The Guadeloupans and Martinicans alike realized this when chlordecone was first being used on the island. In a 1977 labor strike, the laborers included the discontinuation of chlordecone use in their list of demands. It was clear from the beginning that this chemical was unsafe. In fact, the U.S. banned it in 1976 due to safety concerns. The fact that this insecticide would cause harm was in no way unclear, but Antillean banana producers would continue to use it for 16 more years.

In the early 2000s, citizens began to organize again, behind the principle of reparations for the wrong that still sickens them today. They filed a lawsuit with the French government in 2006, hoping the agents who abetted this atrocity would be brought to justice. The courts did not reach a decision until last year. They decided no one could be held responsible, issuing a “non-lieu” or case dismissal. French President Macron argued a “collective blindness” on the topic. France recognized the harm that was done, and Macron said, “The Republic is on the side of the oppressed, of the weakest here, just as in the European part of France.” The case was still dismissed, and no action was taken.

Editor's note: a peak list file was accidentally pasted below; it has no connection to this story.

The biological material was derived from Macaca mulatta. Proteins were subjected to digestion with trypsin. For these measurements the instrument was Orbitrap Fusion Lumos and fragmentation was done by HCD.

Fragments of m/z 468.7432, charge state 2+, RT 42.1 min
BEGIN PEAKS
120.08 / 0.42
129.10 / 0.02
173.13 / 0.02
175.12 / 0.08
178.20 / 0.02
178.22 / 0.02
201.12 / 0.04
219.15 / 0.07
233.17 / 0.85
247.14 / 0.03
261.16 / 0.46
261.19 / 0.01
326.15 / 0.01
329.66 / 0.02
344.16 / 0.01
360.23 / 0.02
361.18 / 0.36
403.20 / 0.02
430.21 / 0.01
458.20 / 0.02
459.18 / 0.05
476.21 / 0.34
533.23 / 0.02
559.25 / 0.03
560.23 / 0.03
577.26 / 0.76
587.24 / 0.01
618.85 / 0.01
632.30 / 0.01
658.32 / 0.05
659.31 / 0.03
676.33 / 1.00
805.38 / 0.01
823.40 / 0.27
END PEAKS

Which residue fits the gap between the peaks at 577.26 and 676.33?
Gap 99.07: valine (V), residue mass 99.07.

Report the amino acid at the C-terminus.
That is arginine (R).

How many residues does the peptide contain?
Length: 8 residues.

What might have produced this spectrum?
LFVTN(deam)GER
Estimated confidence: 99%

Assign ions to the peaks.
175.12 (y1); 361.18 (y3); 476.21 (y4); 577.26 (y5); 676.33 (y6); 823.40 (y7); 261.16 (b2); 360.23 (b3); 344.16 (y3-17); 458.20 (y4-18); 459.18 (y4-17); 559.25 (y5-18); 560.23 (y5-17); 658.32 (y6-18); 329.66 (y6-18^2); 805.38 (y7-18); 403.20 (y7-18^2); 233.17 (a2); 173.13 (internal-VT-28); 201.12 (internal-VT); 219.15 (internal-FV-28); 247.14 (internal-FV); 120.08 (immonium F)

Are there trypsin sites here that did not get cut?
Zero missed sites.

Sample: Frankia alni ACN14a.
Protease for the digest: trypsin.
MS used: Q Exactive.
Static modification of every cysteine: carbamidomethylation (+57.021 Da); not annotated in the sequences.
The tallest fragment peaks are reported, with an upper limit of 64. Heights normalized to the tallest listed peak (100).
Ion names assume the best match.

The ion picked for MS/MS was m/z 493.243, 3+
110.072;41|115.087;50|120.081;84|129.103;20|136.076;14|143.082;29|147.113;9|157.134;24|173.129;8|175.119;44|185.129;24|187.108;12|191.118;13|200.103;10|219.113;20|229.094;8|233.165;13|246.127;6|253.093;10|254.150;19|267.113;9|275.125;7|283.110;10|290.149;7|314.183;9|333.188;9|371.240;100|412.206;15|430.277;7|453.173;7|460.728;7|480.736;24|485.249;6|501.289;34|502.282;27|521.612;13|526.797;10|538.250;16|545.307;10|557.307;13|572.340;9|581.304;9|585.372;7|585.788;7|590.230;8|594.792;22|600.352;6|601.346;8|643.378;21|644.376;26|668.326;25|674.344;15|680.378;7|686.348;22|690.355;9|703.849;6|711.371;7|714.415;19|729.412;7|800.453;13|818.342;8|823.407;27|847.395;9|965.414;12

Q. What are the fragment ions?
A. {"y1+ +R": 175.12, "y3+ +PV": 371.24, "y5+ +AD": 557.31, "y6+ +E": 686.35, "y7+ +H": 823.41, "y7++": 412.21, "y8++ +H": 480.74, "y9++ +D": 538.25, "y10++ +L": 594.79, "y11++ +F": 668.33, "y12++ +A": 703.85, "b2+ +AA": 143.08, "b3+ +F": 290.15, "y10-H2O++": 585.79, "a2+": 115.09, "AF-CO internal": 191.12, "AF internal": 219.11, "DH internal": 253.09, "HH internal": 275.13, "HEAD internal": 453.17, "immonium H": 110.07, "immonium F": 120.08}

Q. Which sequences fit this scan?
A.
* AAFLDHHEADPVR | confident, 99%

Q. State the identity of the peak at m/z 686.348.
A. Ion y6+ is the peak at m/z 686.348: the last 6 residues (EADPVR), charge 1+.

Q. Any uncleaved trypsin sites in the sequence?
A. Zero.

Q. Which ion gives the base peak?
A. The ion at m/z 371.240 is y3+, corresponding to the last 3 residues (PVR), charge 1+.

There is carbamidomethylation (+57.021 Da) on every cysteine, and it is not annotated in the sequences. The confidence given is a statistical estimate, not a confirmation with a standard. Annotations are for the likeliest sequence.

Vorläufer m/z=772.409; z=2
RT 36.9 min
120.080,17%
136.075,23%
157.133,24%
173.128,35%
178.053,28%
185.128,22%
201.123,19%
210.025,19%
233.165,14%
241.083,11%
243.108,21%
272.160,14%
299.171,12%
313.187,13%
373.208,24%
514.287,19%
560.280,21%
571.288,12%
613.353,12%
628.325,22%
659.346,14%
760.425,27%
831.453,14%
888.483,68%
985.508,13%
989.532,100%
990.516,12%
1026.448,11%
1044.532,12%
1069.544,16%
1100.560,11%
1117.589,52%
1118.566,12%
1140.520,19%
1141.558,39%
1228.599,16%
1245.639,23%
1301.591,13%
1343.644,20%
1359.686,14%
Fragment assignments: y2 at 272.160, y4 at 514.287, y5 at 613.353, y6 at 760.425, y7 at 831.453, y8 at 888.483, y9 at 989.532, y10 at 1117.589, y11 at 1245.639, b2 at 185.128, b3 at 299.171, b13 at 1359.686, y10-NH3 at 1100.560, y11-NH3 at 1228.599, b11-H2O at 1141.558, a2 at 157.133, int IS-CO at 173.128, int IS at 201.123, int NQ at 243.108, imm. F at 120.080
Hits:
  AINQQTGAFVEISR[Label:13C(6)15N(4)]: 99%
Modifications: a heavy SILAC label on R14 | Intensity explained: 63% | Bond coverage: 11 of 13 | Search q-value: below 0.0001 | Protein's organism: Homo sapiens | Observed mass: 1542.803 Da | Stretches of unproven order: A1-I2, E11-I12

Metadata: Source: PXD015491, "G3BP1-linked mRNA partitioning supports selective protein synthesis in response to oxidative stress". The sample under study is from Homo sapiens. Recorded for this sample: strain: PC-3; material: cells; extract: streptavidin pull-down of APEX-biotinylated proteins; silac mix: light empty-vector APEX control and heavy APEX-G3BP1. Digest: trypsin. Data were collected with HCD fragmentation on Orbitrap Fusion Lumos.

Those 17 years between when the case was first issued and when it was dismissed were full of activism and investigation by Antilleans. Le Collectif des Ouvrier. e.s Agricoles Empoisonné.e.s par les Pesticides (The Collective of Agricultural Workers Poisoned by Pesticides) has mobilized to bring justice to those who participated in the poisoning of the islands. In 2018, an ad campaign for a fake play, Ce Sang Impur (This Impure Blood), was posted by a collective of anonymous artists to call upon the state to take responsibility for the offense and do further research into decontamination methods. Also in 2018, a petition under the name of “Je suis chlordécone.e,” or “I am chlordeconed,” was launched to get elected officials to work towards decontamination efforts.